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Taman stream of consciousness (7) part two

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Contrary to earlier reports (at least on this blog) Minuk will hardly get a chance to start his testimony today. The pace of the inquiry is a fairly unpredictable thing, and the direct examination of defence lawyer Richard Wolson, the lawyer who represented Derek Harvey-Zenk, took longer than expected. So, as this is being written (approx. 3:50 PM) it looks as if there may only be 15-30 minutes for the special prosecutor to start his testimony.Wolson's testimony was quite interesting. He provided the first inside account of the plea bargain negotiations between himself, Minuk and Chief Provincial Court Justice Ray Wyant, who oversaw the sentencing. Wolson said a number of interesting things, including a revelation that a "bona fide" threat against both him and Harvey-Zenk precipitated a decision to spirit Harvey-Zenk away from the law courts building following sentencing in October 2007.The decision to take Harvey-Zenk out a side door, away from the glare of television lights and reporter's tape recorders, became its own story and sparked outrage that a police officer had received special treatment. Wolson said this was done because he received a threatening voice mail on his cell phone. The voice mail was provided to the WPS major crimes unit, and reported to Wyant, who ultimately was responsible for the decision to allow Harvey-Zenk to depart the law courts from a less-visible exit.This explanation was quite different from the one offered at the time. Sheriff's deputies told the media Harvey-Zenk and his family and supporters were taken out a back entrance to avoid the possibility of a confrontation with anyone upset about the sentencing decision. Robert Taman, Crystal Taman's husband, immediately objected to that suggestion, as it appeared to blame the Taman family and their supporters for creating the security risk.Taman said yesterday he was very surprised to hear about the voice mail threat, and noted that no one from the WPS or anyone else ever questioned a member of his family about being the source of any threat.Wolson also revealed in statements to the inquiry commission counsel that Harvey-Zenk claimed to have suffered a head injury in the accident that killed Taman, and subsequently suffered memory loss. It is not clear how Wolson was able to make this admission to the commission, given that he is still restricted in his comments by solicitor-client privilege. Notwithstanding those restrictions, on atleast four occasions referenced the head injury and memory loss.With Wolson now almost done, we can look forward to Tuesday's testimony starting with Minuk. It should be a very important day at the inquiry.-30-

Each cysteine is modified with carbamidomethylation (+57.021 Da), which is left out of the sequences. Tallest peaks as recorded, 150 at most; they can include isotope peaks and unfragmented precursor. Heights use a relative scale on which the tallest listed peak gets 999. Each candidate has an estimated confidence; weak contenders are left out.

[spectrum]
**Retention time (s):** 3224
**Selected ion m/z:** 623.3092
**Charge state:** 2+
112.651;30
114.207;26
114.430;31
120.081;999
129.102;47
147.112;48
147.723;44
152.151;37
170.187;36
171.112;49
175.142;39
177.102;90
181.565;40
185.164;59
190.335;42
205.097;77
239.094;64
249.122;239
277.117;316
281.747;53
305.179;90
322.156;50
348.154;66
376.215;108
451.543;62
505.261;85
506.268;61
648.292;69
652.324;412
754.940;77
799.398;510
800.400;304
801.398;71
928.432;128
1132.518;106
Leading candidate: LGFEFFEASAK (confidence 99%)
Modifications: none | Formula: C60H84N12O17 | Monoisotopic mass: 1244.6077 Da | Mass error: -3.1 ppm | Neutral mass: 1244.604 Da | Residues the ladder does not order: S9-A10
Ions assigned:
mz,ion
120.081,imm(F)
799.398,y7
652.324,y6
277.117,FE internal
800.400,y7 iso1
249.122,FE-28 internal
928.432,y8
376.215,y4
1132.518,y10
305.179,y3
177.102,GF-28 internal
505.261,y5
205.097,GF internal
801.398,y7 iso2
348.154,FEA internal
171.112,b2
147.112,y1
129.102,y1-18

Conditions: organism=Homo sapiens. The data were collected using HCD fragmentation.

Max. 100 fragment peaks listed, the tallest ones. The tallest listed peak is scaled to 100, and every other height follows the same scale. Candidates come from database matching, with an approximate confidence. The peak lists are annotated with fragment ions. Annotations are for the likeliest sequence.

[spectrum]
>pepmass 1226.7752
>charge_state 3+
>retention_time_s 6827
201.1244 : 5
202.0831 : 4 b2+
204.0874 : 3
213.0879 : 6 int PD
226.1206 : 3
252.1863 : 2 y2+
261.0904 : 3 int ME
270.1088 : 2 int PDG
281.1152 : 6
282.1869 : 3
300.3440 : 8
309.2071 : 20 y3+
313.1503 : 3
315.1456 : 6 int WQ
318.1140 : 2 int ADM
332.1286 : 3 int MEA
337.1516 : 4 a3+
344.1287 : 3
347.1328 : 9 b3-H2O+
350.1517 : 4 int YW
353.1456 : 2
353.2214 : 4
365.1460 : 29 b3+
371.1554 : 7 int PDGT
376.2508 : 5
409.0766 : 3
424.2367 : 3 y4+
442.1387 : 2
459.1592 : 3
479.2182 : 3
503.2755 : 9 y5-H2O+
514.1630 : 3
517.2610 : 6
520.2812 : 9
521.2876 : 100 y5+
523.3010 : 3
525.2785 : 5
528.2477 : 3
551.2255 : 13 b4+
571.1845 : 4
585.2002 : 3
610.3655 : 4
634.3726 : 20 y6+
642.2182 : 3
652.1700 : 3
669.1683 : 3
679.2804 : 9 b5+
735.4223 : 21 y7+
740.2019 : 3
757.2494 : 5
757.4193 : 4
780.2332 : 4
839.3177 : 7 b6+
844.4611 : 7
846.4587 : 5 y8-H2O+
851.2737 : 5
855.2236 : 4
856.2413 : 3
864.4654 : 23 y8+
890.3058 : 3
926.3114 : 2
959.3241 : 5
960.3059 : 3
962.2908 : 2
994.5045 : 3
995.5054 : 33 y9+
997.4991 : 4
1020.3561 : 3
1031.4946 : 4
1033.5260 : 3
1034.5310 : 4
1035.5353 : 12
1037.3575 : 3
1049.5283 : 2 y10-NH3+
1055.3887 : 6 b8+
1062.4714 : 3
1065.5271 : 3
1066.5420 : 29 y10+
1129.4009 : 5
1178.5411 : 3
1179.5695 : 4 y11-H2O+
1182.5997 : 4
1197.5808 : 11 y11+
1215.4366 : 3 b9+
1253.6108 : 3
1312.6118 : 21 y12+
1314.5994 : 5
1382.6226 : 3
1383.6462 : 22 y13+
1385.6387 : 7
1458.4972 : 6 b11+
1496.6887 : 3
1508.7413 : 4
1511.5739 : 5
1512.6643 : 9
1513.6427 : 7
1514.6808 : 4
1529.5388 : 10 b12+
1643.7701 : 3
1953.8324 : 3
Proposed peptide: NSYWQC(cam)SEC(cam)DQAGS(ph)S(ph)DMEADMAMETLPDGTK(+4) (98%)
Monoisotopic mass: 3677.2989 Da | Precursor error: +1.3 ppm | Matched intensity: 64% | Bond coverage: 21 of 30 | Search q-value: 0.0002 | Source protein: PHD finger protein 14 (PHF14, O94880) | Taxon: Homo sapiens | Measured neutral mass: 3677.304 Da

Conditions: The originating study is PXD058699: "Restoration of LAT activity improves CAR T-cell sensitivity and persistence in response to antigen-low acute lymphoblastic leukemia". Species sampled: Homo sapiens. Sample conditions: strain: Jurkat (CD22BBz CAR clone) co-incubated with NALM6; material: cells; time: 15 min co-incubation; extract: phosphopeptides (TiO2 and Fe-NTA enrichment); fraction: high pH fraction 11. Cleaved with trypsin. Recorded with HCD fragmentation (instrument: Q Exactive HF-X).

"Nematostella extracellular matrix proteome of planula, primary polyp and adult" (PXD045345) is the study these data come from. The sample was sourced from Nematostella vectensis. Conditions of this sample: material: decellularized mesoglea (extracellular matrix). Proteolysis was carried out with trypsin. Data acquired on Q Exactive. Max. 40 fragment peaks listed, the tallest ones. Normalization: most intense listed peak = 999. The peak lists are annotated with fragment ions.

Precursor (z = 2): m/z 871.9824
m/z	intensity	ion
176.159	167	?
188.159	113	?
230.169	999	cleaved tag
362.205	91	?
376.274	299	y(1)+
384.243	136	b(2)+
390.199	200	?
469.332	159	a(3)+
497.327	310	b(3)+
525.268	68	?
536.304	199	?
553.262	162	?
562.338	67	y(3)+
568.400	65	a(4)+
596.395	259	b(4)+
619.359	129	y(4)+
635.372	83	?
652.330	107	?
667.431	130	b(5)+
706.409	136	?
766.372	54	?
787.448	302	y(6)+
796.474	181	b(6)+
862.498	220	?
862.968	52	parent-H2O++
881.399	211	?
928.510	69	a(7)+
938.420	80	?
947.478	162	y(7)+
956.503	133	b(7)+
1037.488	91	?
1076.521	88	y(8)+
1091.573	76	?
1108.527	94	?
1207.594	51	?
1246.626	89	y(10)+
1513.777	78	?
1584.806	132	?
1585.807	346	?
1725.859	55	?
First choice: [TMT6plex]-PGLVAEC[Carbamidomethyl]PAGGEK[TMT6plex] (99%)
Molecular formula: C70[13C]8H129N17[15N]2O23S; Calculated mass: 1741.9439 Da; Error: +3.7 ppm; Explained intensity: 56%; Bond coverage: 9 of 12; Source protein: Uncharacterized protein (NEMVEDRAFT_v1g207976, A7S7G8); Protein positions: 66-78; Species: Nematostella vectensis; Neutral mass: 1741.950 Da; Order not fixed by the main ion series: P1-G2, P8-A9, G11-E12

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About Dan Lett

Dan Lett came to Winnipeg in 1986, less than a year out of journalism school.

Despite the fact that he’s originally from Toronto and has a fatal attraction to the Maple Leafs, Winnipeggers let him stay.

In the following years, he has worked at bureaus covering every level of government – from city hall to the national bureau in Ottawa.

He has had bricks thrown at him in riots following the 1995 Quebec referendum, wrote stories that helped in part to free three wrongly convicted men, met Fidel Castro, interviewed three Philippine presidents, crossed several borders in Africa illegally, chased Somali pirates in a Canadian warship and had several guns pointed at him.

In other words, he’s had every experience a journalist could even hope for. He has also been fortunate enough to be a two-time nominee for a National Newspaper Award, winning in 2003 for investigations.

Other awards include the B’Nai Brith National Human Rights Media Award and nominee for the Michener Award for Meritorious Public Service in Journalism.

Now firmly rooted in Winnipeg, Dan visits Toronto often but no longer pines to live there.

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